There are a variety of 300 models, but one feature, AWD, separates the big Chrysler from most other full-size cars. The bright metallic red test car was the sporty S version with AWD and a strong 3.6-liter V6 with variable valve timing. The V6 creates 300 horsepower and 264 ft.-lbs. of torque.
Acceleration is quick and responsive. Getting up to highway cruising speed is a breeze and the 8-speed automatic shifts easily and uses the engine’s power well. Sport Mode is standard on the S and it allows you to adjust the transmission, throttle and steering at the press of a button. Sport mode on means heavier steering feel, longer shift points and more responsive throttle. Those with a racier driving attitude will appreciate the change, others can pass on the S and go with a lesser 300 model.
Handling is decent, a little body lean in hard cornering and the rear-drive (normally) car pushes some in corners too, but then you probably won’t be driving it that hard most of the time.
New Mustang flat out gorgeous, ride improves
Fifty years in and Mustang is still behaving like a teenager with his first set of wheels and looking as sexy as ever.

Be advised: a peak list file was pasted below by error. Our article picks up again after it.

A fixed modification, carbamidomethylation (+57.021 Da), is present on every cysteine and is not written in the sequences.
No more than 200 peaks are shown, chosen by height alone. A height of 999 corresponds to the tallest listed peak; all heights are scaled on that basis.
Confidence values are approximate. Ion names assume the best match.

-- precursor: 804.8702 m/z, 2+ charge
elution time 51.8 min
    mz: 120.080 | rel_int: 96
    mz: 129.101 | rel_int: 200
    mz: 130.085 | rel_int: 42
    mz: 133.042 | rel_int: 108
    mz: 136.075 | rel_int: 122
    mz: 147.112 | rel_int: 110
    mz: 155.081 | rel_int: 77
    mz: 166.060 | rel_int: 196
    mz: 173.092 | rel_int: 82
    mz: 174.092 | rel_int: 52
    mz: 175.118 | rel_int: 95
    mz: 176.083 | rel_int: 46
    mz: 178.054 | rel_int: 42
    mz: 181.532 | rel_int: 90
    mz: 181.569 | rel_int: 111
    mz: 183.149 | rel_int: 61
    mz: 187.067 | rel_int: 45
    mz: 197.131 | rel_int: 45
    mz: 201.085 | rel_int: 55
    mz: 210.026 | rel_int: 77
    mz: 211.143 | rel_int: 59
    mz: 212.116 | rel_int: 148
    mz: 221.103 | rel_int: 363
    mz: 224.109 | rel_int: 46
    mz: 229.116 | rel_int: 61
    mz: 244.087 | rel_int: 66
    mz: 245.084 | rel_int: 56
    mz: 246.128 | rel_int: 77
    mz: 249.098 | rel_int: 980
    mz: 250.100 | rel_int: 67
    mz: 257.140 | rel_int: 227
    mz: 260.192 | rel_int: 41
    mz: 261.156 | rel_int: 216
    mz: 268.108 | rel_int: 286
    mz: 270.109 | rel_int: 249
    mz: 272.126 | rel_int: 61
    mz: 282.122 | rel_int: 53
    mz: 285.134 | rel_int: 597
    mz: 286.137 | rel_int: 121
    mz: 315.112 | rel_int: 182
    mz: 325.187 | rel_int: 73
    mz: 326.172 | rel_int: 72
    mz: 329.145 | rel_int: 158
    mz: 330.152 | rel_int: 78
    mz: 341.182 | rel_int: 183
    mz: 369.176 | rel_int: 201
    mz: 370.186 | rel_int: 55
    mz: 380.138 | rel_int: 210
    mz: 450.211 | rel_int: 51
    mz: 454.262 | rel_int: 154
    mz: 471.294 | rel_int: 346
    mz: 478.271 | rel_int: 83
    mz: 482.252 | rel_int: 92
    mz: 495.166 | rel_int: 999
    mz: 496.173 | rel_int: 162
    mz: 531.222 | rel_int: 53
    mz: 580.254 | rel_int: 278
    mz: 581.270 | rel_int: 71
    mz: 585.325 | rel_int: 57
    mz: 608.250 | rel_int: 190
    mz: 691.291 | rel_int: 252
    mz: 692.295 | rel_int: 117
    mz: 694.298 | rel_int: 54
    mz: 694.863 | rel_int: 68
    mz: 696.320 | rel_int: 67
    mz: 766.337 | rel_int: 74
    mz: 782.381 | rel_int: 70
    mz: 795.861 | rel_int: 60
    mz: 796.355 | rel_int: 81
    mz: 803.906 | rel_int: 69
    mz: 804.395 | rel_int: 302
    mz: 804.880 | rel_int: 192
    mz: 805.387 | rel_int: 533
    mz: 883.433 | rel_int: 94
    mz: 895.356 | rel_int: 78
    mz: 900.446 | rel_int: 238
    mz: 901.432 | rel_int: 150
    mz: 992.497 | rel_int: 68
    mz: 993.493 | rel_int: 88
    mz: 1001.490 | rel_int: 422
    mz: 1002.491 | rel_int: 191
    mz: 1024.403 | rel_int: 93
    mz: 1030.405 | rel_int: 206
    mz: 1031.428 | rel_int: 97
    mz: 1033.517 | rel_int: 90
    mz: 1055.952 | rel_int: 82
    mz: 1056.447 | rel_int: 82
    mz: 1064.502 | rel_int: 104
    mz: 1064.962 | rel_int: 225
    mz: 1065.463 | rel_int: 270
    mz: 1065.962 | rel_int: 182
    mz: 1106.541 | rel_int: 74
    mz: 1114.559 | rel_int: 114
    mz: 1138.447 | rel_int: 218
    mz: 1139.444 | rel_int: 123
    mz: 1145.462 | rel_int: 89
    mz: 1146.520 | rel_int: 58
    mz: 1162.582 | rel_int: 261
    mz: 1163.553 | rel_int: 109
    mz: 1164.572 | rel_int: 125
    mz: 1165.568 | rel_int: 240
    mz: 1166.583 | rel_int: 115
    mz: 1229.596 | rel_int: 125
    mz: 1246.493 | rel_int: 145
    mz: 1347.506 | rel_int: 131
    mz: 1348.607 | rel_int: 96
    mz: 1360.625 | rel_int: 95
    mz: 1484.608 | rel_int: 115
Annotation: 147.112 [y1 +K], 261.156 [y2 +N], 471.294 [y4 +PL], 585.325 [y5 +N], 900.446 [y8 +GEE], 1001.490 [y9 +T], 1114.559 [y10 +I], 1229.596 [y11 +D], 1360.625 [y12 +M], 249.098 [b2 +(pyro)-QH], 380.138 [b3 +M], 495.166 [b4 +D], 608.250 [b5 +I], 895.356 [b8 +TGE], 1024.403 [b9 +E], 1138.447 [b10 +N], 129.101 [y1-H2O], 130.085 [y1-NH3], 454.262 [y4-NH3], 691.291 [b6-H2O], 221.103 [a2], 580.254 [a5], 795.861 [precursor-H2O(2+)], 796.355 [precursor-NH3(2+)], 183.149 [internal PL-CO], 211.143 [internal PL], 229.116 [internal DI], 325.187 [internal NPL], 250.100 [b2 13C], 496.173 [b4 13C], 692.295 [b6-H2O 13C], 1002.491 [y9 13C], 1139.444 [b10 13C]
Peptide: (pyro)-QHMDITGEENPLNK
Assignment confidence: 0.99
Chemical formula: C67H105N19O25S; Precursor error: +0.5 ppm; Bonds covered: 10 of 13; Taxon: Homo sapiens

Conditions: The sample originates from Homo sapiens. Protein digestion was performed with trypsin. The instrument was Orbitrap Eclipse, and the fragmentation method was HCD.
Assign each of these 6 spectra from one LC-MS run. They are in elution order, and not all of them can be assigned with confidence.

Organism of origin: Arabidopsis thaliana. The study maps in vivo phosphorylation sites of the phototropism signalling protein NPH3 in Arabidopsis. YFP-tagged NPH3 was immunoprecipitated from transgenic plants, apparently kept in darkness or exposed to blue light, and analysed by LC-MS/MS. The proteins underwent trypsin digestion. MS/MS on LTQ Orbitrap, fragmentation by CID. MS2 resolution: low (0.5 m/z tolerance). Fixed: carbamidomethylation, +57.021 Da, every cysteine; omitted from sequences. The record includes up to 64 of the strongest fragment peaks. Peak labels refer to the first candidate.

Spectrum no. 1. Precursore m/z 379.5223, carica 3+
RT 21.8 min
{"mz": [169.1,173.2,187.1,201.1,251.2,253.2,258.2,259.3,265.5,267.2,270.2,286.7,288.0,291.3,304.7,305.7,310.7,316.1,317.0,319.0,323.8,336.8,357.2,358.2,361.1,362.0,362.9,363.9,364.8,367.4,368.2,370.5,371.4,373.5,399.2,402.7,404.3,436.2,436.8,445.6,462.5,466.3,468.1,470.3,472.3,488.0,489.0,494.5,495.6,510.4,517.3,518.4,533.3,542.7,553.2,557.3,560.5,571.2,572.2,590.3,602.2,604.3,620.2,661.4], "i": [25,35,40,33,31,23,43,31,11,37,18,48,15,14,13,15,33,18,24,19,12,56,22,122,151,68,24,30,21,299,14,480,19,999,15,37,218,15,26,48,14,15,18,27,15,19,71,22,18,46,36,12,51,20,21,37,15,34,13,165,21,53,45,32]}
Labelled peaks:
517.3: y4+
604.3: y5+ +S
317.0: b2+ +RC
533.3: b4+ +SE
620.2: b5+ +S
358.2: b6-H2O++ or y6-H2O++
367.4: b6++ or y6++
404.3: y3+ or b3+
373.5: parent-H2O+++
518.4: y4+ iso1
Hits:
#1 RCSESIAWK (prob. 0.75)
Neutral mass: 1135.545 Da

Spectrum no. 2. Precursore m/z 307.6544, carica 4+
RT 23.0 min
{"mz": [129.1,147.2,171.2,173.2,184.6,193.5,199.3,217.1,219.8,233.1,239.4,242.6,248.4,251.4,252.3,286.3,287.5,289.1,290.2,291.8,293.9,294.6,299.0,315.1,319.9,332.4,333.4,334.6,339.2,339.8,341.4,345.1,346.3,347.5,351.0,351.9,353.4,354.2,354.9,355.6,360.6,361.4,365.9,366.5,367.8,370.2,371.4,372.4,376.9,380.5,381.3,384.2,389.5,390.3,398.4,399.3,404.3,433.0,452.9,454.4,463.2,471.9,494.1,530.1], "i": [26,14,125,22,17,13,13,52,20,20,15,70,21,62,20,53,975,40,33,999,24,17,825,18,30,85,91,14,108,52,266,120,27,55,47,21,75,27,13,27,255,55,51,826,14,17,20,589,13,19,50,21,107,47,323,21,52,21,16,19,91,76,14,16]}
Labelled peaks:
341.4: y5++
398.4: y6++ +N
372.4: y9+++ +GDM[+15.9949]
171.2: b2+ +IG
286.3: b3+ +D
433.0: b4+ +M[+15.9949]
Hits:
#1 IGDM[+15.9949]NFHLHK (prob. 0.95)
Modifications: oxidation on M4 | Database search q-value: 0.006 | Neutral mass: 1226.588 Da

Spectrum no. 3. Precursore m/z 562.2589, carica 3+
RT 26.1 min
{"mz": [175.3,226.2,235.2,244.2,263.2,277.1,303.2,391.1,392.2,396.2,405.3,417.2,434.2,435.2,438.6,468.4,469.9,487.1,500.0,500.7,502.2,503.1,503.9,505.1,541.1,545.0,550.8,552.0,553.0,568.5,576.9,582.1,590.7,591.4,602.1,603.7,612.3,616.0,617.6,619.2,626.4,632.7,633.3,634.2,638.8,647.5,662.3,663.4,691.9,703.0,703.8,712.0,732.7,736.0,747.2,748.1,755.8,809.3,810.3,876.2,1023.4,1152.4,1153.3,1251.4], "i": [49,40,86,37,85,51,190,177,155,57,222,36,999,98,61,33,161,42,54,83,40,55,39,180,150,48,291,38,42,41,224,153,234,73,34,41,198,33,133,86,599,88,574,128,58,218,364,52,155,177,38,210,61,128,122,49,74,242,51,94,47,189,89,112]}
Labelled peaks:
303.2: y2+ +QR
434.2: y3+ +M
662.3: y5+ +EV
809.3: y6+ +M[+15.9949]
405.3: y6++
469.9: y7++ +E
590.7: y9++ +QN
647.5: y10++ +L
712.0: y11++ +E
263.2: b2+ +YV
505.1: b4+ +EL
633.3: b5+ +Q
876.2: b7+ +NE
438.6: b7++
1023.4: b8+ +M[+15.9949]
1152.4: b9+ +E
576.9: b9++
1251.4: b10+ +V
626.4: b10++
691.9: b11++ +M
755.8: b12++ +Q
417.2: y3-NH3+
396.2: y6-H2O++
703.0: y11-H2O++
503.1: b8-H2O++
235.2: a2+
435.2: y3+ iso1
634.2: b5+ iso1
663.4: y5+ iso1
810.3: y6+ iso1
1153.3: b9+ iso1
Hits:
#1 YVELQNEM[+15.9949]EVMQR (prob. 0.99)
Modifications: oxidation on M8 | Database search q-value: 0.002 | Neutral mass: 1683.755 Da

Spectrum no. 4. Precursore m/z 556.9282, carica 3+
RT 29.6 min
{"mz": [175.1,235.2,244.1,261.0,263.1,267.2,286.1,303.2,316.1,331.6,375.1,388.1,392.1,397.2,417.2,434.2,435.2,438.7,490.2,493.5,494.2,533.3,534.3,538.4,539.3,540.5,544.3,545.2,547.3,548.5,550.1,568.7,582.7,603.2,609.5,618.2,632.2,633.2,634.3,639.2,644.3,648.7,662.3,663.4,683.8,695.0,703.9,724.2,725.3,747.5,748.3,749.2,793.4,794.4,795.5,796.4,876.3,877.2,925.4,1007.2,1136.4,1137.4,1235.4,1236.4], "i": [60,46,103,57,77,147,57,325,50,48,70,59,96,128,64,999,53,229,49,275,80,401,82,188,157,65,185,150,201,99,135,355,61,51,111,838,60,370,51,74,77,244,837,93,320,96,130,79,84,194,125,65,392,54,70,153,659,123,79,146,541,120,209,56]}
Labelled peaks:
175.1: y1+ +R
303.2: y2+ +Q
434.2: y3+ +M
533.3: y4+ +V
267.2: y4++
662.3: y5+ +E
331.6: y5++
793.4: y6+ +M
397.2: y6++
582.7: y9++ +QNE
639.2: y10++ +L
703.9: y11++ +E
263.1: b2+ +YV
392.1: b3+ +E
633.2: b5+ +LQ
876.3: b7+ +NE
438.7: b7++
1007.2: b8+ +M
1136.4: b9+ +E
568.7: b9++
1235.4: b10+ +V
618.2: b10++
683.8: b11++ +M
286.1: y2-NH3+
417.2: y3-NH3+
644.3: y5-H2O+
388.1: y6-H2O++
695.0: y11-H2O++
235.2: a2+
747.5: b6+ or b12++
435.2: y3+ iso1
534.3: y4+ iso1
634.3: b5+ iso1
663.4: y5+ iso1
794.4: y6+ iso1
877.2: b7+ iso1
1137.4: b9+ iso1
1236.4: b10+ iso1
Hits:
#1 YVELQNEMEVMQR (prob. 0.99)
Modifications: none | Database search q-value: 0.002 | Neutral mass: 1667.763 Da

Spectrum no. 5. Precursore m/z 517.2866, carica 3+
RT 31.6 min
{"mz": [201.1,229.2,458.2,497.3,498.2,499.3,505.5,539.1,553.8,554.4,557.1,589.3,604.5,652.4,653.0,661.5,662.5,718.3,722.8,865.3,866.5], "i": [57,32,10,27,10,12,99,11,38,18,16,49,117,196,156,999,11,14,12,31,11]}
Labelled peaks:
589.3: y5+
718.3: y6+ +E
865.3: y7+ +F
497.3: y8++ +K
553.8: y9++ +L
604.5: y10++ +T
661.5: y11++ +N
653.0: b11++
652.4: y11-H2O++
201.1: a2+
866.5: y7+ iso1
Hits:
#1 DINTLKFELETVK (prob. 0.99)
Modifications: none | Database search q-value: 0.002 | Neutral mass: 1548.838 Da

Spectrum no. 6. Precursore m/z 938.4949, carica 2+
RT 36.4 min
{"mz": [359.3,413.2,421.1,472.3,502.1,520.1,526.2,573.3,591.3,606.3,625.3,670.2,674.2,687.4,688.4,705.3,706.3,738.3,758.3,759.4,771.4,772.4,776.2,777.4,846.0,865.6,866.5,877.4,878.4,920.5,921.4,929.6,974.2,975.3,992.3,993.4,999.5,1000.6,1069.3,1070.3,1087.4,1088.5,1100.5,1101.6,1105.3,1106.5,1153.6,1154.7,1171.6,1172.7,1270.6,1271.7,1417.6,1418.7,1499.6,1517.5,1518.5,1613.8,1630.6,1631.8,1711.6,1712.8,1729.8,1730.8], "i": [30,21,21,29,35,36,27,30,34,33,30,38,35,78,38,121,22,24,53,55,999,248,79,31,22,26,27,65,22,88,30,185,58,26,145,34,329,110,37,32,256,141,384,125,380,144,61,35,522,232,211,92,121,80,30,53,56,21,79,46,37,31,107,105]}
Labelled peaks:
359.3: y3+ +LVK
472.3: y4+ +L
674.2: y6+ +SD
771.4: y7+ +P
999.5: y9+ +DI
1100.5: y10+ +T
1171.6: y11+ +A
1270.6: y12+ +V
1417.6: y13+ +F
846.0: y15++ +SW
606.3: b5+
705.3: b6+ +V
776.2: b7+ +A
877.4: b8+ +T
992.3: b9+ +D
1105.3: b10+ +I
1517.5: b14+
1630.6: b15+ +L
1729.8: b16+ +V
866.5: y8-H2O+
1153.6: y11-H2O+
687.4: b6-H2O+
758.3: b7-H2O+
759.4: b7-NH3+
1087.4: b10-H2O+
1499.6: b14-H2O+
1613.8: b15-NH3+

The previous sizzling Mustang design was so reminiscent of the 1960s icon that some felt Ford had taken a step back, just to glom on to sales from us Baby Boomers. So what? But the 2015 model keeps Mustang’s styling heritage, a long hood, fastback styling a pony on the grille and tri-bar taillights. Wisely it also kept Mustang’s long-popular profile.
But indeed Mustang looks leaner and sleeker now from the front, a bit more youthful with its smoother sides. In back I like the way its tri-bar lights lean forward, but its rump has been broadened visually with accentuated wheel flares, shades of J Lo! The bet is the overall effect will still appeal to Boomers, but will increasingly lure younger buyers. Works with the Kardashians!
Looks may go a long way to broaden interest in the Mustang. The car is gorgeous, but its refinement also makes it less rough around the edges and that will help too. The big upgrade starts with a fully independent rear suspension, something racers and enthusiasts have been calling for to replace its older live rear axle. While Ford had gone a long way to perfect the live-axle’s ride, this is better.
Special Lamborghini Countach beautifully recreated
Some consider Lamborghini’s Countach the first modern supercar, or at least the first via design to slap the auto world awake to say that styling AND performance dictate what’s a supercar and what’s not.
Countach launched us into the wedge-shaped era for supercars with its trapezoidal panels and slick scissor doors.